Researchers looked at data for 13,792 people from the National Health and Nutrition Examination Survey, which enrolled participants in 1971-76 and followed them up for two decades. They studied DBP, SBP and long-term survival data specifically.
To assess the underlying distribution of untreated blood pressure in American adults by age, Taylor and team also looked at data for 6,672 adults from the first National Health Examination Survey carried out between 1959 and 1962.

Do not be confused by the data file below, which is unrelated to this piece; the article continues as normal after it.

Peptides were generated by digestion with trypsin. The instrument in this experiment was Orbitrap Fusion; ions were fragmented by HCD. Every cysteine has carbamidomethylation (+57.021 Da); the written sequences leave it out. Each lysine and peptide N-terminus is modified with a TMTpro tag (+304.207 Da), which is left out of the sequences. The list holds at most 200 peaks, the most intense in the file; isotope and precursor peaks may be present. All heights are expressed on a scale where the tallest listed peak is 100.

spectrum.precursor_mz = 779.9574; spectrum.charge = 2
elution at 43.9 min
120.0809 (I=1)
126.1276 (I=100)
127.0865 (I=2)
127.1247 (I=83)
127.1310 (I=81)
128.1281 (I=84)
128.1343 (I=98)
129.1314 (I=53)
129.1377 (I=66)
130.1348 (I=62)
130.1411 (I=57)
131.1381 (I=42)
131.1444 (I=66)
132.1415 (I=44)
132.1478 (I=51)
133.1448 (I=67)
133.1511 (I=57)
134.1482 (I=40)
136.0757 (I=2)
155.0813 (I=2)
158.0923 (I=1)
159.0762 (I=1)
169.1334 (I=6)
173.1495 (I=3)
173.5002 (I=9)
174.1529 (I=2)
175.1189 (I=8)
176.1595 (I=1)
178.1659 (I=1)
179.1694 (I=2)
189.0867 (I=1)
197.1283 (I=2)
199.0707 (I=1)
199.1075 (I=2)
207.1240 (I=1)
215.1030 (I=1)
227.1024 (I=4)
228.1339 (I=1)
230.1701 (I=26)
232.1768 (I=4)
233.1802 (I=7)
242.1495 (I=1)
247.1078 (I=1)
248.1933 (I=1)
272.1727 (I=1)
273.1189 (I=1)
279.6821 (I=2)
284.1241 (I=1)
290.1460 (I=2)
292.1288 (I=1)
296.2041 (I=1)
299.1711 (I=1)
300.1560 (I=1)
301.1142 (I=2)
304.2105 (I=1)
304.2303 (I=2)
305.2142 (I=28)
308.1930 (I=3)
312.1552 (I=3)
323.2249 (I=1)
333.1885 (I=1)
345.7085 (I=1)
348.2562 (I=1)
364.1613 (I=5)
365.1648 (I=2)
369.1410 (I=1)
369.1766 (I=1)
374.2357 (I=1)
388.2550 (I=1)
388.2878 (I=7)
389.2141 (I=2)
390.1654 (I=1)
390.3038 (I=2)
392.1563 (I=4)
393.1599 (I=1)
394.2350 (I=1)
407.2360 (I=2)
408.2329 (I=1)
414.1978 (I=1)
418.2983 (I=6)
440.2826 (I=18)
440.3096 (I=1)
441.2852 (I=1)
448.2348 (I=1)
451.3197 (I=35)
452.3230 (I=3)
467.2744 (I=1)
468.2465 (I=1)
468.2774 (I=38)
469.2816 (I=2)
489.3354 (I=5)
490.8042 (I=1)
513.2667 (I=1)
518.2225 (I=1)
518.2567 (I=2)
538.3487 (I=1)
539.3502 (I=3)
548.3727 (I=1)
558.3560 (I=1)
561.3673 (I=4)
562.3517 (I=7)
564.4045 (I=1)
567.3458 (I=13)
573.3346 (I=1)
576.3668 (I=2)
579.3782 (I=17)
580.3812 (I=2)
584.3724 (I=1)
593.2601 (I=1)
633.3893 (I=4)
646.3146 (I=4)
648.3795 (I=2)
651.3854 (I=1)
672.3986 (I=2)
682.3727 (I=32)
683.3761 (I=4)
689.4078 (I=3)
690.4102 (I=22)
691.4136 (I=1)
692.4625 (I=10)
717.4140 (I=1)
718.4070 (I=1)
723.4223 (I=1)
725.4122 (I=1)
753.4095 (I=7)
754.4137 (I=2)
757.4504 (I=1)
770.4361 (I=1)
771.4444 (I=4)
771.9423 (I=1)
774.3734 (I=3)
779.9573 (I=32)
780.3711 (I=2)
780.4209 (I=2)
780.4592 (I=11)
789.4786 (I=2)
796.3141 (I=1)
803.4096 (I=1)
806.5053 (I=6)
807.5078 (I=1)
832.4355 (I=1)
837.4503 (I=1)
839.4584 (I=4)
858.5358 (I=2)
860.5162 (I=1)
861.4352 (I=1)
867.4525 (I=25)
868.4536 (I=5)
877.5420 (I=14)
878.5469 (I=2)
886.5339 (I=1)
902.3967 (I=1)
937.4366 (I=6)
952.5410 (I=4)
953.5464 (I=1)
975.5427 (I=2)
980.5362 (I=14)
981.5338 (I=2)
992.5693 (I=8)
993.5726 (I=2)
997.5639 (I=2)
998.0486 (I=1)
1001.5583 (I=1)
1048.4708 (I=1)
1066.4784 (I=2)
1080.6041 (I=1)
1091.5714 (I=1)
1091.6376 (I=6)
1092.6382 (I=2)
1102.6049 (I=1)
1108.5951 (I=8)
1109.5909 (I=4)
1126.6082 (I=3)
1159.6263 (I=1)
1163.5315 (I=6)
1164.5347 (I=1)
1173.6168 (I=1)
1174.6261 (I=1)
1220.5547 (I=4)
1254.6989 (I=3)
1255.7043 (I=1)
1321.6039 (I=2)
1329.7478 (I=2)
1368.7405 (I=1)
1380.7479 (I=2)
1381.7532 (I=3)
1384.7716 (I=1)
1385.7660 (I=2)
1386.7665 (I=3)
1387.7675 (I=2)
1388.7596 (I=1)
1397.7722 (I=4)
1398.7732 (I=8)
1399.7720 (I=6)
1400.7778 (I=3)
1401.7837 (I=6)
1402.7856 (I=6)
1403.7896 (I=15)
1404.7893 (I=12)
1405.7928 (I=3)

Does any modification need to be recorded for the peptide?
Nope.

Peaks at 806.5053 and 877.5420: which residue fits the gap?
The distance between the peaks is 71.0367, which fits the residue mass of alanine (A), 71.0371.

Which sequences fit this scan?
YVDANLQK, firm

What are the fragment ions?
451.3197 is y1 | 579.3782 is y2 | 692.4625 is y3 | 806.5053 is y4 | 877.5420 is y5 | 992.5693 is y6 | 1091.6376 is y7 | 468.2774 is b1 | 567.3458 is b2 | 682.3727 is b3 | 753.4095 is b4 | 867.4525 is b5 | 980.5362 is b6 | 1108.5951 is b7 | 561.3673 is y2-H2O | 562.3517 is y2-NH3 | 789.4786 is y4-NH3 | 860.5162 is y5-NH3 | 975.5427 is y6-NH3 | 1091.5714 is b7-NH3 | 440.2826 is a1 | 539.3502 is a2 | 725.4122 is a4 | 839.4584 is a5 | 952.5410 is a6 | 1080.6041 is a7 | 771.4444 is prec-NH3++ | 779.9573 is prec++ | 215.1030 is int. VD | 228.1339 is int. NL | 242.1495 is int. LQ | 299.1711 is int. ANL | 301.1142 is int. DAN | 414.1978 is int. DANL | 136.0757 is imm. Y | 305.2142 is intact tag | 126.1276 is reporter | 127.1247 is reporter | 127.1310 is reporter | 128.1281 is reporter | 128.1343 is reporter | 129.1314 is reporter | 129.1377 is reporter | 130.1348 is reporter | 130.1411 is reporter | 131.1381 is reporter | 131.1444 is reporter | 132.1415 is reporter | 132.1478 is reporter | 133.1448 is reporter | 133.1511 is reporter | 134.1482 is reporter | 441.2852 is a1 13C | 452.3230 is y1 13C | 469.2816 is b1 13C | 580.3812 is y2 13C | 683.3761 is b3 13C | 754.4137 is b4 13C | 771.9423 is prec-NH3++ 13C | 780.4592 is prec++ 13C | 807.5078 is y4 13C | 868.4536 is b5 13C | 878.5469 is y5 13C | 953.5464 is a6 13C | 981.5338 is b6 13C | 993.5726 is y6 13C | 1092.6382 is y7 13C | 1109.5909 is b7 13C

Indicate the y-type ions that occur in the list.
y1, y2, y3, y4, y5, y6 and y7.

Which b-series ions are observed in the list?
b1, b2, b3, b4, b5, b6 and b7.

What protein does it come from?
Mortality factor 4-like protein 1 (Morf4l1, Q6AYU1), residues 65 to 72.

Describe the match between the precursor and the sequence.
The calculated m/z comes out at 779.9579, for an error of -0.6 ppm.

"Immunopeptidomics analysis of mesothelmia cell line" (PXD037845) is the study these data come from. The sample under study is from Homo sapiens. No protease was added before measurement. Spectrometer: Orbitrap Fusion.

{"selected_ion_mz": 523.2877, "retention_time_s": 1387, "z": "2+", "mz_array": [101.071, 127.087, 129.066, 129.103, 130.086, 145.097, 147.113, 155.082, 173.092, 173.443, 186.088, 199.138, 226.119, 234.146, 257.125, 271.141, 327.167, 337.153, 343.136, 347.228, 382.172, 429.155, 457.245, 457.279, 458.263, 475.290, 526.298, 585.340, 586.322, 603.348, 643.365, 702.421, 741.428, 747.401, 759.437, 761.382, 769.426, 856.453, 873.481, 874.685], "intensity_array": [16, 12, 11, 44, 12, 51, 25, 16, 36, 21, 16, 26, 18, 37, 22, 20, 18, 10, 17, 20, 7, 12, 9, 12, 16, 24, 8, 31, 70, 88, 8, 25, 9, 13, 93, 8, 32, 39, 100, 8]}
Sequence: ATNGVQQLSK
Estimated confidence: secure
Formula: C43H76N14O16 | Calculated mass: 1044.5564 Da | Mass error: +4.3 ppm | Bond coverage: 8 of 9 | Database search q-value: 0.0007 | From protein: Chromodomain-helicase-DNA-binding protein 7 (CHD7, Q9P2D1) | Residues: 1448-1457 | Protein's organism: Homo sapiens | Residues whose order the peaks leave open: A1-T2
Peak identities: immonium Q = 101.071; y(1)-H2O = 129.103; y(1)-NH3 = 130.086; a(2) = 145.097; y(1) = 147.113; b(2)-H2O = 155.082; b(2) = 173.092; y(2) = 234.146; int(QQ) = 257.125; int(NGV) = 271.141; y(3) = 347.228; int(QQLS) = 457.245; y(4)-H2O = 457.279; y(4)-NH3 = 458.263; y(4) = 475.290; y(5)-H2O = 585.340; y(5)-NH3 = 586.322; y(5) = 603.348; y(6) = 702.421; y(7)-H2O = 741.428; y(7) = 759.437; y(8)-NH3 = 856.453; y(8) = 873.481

They found that in people aged over 50, those with SBPs above 140, independent of DBP, were significantly more likely to die prematurely. In those aged 50 or less, DBPs above 100 were linked to significant increases in premature death. The authors' analysis offers alternative cut-off points for the definition of "normal."